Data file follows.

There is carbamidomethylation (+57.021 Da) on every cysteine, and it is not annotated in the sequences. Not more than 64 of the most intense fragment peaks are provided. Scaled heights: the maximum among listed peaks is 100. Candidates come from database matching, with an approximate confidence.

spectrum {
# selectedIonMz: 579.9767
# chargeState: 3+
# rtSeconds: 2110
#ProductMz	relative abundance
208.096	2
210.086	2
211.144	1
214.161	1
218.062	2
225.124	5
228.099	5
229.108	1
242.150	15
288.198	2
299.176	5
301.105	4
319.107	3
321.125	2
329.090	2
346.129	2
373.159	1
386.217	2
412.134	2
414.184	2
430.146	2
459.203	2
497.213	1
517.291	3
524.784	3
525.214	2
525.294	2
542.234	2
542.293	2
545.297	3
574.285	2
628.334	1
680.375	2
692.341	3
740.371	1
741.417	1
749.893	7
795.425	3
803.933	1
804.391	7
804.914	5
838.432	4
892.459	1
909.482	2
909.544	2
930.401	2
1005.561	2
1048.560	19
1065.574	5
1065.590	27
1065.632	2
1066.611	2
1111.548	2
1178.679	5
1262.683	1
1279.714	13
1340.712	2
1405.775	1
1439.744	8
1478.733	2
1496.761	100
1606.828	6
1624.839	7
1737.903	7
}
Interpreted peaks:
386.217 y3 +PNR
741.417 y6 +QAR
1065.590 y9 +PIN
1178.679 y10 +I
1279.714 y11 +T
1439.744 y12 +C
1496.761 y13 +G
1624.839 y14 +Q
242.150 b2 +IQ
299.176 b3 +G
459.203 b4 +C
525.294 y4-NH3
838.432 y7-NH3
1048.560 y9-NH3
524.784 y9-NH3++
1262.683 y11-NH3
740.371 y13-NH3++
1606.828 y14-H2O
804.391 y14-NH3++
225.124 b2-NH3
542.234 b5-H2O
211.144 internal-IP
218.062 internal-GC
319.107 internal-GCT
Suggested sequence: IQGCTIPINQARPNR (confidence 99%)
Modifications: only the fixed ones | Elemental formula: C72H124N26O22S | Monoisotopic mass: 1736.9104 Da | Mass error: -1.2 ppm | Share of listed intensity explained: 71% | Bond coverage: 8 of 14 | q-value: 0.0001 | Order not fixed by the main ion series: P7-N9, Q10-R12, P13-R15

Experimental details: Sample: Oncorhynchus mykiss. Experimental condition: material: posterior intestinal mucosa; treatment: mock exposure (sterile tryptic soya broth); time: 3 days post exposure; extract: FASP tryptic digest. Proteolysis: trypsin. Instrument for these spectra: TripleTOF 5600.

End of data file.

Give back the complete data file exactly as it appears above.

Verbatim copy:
There is carbamidomethylation (+57.021 Da) on every cysteine, and it is not annotated in the sequences. Not more than 64 of the most intense fragment peaks are provided. Scaled heights: the maximum among listed peaks is 100. Candidates come from database matching, with an approximate confidence.

spectrum {
# selectedIonMz: 579.9767
# chargeState: 3+
# rtSeconds: 2110
#ProductMz	relative abundance
208.096	2
210.086	2
211.144	1
214.161	1
218.062	2
225.124	5
228.099	5
229.108	1
242.150	15
288.198	2
299.176	5
301.105	4
319.107	3
321.125	2
329.090	2
346.129	2
373.159	1
386.217	2
412.134	2
414.184	2
430.146	2
459.203	2
497.213	1
517.291	3
524.784	3
525.214	2
525.294	2
542.234	2
542.293	2
545.297	3
574.285	2
628.334	1
680.375	2
692.341	3
740.371	1
741.417	1
749.893	7
795.425	3
803.933	1
804.391	7
804.914	5
838.432	4
892.459	1
909.482	2
909.544	2
930.401	2
1005.561	2
1048.560	19
1065.574	5
1065.590	27
1065.632	2
1066.611	2
1111.548	2
1178.679	5
1262.683	1
1279.714	13
1340.712	2
1405.775	1
1439.744	8
1478.733	2
1496.761	100
1606.828	6
1624.839	7
1737.903	7
}
Interpreted peaks:
386.217 y3 +PNR
741.417 y6 +QAR
1065.590 y9 +PIN
1178.679 y10 +I
1279.714 y11 +T
1439.744 y12 +C
1496.761 y13 +G
1624.839 y14 +Q
242.150 b2 +IQ
299.176 b3 +G
459.203 b4 +C
525.294 y4-NH3
838.432 y7-NH3
1048.560 y9-NH3
524.784 y9-NH3++
1262.683 y11-NH3
740.371 y13-NH3++
1606.828 y14-H2O
804.391 y14-NH3++
225.124 b2-NH3
542.234 b5-H2O
211.144 internal-IP
218.062 internal-GC
319.107 internal-GCT
Suggested sequence: IQGCTIPINQARPNR (confidence 99%)
Modifications: only the fixed ones | Elemental formula: C72H124N26O22S | Monoisotopic mass: 1736.9104 Da | Mass error: -1.2 ppm | Share of listed intensity explained: 71% | Bond coverage: 8 of 14 | q-value: 0.0001 | Order not fixed by the main ion series: P7-N9, Q10-R12, P13-R15

Experimental details: Sample: Oncorhynchus mykiss. Experimental condition: material: posterior intestinal mucosa; treatment: mock exposure (sterile tryptic soya broth); time: 3 days post exposure; extract: FASP tryptic digest. Proteolysis: trypsin. Instrument for these spectra: TripleTOF 5600.